The Future of Work

It’s not easy to predict how the workplace will change in the future. However, I know that technology, globalization, and outsourcing will continue to shift the landscape. I often wonder, for instance, if technology in the long run is advantageous or a detriment to society. Every time you blink an eye, there’s a software upgrade on your laptop, a new app to download on your BlackBerry, or a product like the iPad you’re compelled to purchase. For me, 24/7 availability can be overwhelming, but we must embrace tech to stay ahead of the curve.

One way to do that is to use social media effectively. Over the next decade, companies will shift recruitment away from print ads and online job boards, according to a 2008 report from outplacement consulting firm Challenger, Gray & Christmas Inc. Communicate your brand on social media sites such as Facebook, LinkedIn, and Twitter. Actively manage your profile, keeping it professional, and provide regular updates while establishing boundaries and joining relevant groups to expand your network.

Moreover, workers will be forced to think like entrepreneurs, according to FutureWork Institute, a consulting firm that evaluates workplace trends. The new standard will require innovative approaches, continuous skills development, and a global orientation. Against this backdrop, here are a few predictions to help you advance in the workplace of tomorrow.

Flexibility will be critical. More professionals will work from remote locations–such as home; temporary, satellite, or shared office space; or even another country–through teleconferencing. At the office, you’ll no longer be in an isolated cubicle. You will be part of communal, bull pen-like spaces designed to improve employee interaction and collaboration. Professionals will tote laptops, tablets, and/or other devices from space to space to maximize productivity and efficiency.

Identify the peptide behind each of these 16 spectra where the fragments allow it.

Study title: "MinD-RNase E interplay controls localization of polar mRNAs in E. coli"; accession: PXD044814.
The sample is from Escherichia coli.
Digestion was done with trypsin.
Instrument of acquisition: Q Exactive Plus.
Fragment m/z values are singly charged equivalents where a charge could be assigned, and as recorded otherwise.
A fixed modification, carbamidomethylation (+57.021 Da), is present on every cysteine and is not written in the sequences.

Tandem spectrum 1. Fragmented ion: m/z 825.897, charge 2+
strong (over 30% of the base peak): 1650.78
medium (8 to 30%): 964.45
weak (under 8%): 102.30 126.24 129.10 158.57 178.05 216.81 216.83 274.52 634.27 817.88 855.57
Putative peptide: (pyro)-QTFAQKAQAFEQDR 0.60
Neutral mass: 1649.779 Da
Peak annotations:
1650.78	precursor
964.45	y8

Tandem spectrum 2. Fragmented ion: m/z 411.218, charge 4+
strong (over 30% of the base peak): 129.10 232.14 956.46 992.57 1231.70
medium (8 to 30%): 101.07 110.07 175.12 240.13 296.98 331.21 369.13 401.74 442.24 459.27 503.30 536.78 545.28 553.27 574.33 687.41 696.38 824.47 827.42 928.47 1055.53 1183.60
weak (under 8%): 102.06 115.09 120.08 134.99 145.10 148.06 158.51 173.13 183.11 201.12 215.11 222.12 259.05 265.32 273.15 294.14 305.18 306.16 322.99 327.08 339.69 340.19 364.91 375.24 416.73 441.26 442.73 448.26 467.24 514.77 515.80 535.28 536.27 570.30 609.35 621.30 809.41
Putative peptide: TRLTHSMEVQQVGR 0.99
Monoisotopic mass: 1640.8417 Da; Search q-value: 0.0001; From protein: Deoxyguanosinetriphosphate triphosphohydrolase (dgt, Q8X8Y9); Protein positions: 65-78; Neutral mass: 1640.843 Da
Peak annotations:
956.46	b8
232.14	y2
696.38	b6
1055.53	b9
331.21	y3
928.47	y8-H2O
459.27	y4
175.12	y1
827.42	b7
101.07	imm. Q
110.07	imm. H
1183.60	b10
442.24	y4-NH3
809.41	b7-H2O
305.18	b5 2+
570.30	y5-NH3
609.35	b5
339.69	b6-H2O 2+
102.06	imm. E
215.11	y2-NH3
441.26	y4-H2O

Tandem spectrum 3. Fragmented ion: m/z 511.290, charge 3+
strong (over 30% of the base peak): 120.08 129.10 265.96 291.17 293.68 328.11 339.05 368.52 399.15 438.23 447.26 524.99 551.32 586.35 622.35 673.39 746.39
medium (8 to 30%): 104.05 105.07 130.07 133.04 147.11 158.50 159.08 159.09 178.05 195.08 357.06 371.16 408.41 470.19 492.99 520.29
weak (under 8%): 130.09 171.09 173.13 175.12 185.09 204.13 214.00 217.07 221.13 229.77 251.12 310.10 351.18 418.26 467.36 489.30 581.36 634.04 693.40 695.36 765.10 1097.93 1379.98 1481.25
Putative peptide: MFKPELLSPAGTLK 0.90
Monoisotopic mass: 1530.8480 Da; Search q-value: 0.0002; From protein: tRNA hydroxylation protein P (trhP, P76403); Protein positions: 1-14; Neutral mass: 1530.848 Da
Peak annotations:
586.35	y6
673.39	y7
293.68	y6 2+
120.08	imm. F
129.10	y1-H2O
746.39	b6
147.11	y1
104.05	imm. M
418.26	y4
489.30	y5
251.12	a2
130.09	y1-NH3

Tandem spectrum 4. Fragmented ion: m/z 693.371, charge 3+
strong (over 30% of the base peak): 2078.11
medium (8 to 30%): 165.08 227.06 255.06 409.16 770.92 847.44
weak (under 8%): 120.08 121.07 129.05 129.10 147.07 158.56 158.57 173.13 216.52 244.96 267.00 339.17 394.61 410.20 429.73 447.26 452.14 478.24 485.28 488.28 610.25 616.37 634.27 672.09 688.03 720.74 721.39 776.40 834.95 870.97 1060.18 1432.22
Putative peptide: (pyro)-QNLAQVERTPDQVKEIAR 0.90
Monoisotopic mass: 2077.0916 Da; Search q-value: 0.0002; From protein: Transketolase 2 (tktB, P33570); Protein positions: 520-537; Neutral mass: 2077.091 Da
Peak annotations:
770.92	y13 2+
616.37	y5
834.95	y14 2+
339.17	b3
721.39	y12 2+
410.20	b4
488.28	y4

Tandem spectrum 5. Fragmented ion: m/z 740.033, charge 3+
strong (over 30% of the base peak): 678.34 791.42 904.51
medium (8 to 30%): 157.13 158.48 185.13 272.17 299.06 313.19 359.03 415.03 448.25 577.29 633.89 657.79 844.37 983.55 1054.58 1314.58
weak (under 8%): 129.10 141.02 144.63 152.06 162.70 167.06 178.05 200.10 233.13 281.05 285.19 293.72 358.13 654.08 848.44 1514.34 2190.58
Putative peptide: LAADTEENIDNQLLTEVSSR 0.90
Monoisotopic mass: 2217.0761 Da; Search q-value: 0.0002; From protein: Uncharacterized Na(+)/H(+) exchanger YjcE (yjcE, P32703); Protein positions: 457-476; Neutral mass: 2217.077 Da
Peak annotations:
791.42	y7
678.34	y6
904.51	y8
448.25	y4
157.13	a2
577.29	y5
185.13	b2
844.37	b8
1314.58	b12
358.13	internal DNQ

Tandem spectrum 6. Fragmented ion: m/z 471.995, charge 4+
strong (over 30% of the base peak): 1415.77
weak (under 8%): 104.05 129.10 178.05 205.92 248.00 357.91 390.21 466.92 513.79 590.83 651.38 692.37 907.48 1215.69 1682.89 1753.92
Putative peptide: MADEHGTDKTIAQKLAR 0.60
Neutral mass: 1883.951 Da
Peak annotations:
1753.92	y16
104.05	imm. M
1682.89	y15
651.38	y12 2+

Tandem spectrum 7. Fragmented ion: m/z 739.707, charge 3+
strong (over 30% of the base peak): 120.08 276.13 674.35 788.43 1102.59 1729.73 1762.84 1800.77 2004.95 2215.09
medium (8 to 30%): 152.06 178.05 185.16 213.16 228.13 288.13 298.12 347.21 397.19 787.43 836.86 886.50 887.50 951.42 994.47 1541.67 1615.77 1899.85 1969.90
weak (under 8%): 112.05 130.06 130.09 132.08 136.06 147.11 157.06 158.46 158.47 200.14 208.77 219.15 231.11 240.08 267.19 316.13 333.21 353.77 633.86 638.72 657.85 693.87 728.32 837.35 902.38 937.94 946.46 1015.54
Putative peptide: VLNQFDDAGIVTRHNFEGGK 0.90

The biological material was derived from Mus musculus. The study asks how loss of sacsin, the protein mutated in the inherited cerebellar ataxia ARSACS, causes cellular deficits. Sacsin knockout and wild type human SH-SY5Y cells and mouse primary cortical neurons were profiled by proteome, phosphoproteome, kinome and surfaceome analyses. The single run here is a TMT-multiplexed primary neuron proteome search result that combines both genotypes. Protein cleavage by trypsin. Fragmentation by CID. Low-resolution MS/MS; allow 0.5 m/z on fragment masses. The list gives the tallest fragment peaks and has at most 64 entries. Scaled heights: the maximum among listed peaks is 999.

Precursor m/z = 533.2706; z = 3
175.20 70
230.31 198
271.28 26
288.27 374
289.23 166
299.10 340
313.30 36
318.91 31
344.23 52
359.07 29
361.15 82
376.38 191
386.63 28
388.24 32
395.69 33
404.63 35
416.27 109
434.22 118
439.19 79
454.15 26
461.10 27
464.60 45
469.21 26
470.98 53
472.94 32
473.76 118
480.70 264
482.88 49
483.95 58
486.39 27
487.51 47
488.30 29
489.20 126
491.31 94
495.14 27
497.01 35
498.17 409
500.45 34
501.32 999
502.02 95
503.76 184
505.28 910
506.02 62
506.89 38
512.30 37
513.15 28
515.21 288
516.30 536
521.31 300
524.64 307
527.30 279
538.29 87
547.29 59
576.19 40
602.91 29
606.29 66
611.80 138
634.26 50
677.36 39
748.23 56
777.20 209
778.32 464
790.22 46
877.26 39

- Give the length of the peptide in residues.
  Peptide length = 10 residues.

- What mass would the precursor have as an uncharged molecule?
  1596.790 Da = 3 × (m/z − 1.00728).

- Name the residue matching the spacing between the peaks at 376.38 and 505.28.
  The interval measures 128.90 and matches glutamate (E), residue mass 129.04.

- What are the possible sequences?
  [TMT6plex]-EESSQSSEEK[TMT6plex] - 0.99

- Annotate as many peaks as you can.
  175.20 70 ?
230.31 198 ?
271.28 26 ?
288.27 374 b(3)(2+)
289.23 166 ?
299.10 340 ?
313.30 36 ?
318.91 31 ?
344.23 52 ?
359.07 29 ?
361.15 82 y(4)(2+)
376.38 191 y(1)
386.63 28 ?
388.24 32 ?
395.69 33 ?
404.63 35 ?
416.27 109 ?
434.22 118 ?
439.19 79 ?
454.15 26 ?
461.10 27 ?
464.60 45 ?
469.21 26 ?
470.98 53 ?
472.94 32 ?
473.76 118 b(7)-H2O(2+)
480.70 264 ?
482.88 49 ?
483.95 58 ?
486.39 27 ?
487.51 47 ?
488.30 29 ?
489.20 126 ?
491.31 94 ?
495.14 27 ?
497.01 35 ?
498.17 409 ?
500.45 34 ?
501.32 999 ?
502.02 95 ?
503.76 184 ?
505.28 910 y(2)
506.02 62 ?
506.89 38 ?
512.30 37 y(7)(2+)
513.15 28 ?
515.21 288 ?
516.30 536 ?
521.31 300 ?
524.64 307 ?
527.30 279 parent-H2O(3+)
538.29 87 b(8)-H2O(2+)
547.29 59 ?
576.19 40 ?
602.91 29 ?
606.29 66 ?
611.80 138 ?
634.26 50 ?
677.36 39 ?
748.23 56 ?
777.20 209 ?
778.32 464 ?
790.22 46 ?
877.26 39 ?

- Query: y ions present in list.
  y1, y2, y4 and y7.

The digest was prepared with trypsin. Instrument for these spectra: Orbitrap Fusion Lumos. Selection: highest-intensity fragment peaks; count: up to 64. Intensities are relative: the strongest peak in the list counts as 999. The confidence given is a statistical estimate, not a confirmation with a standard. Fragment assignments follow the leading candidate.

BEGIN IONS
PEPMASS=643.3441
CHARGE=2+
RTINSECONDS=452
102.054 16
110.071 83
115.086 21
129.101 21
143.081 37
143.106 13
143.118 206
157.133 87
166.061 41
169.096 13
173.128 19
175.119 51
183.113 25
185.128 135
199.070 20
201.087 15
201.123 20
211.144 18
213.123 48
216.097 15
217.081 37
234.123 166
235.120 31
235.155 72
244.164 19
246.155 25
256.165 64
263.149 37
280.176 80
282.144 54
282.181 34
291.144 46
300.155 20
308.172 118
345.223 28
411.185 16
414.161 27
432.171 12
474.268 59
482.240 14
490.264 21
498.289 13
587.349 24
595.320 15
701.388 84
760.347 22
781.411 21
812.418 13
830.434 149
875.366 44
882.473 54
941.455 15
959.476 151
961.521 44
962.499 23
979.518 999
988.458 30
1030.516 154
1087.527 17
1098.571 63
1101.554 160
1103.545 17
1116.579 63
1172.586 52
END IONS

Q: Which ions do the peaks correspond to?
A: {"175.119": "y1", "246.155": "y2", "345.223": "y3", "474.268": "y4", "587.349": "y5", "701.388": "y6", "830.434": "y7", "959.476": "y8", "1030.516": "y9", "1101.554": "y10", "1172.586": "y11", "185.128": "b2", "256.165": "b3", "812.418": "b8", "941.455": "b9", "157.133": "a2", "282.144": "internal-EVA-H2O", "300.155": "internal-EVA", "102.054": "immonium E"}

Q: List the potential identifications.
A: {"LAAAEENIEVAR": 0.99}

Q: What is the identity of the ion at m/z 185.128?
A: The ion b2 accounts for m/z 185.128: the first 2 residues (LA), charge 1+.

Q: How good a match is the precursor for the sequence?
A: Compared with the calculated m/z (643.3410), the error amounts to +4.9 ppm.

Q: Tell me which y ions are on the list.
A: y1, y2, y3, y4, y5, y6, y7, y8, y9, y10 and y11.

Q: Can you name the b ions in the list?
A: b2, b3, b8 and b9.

That flexibility extends to the type of worker as well. According to the Challenger report, free agents–temporary and contract workers, freelancers, and consultants–have become the nation’s fastest-growing worker segment. They are expected to make up more than a third of the workforce in just a few years, as companies seek the best talent for specific assignments and professionals take greater control of their careers. The report suggests mutual benefits from the arrangement: significant cost savings for companies and greater flexibility and marketability for workers.
With all that competition, you’ll need a broader skill set to distinguish yourself. As opportunities continue to expand in emerging markets such as Brazil, Russia, India and China (BRIC), professionals must develop a wider range of skills. Fluency in foreign languages such as Arabic, Mandarin Chinese, or Portuguese will be a plus. Also, gain expertise in negotiation, crisis management assessment, or another mission-critical discipline.

There’s no doubt that our work environments will evolve. Effectively responding to these changing trends will enable you to build a career for a lifetime.

Annya M. Lott is the Careers Editor at Black Enterprise.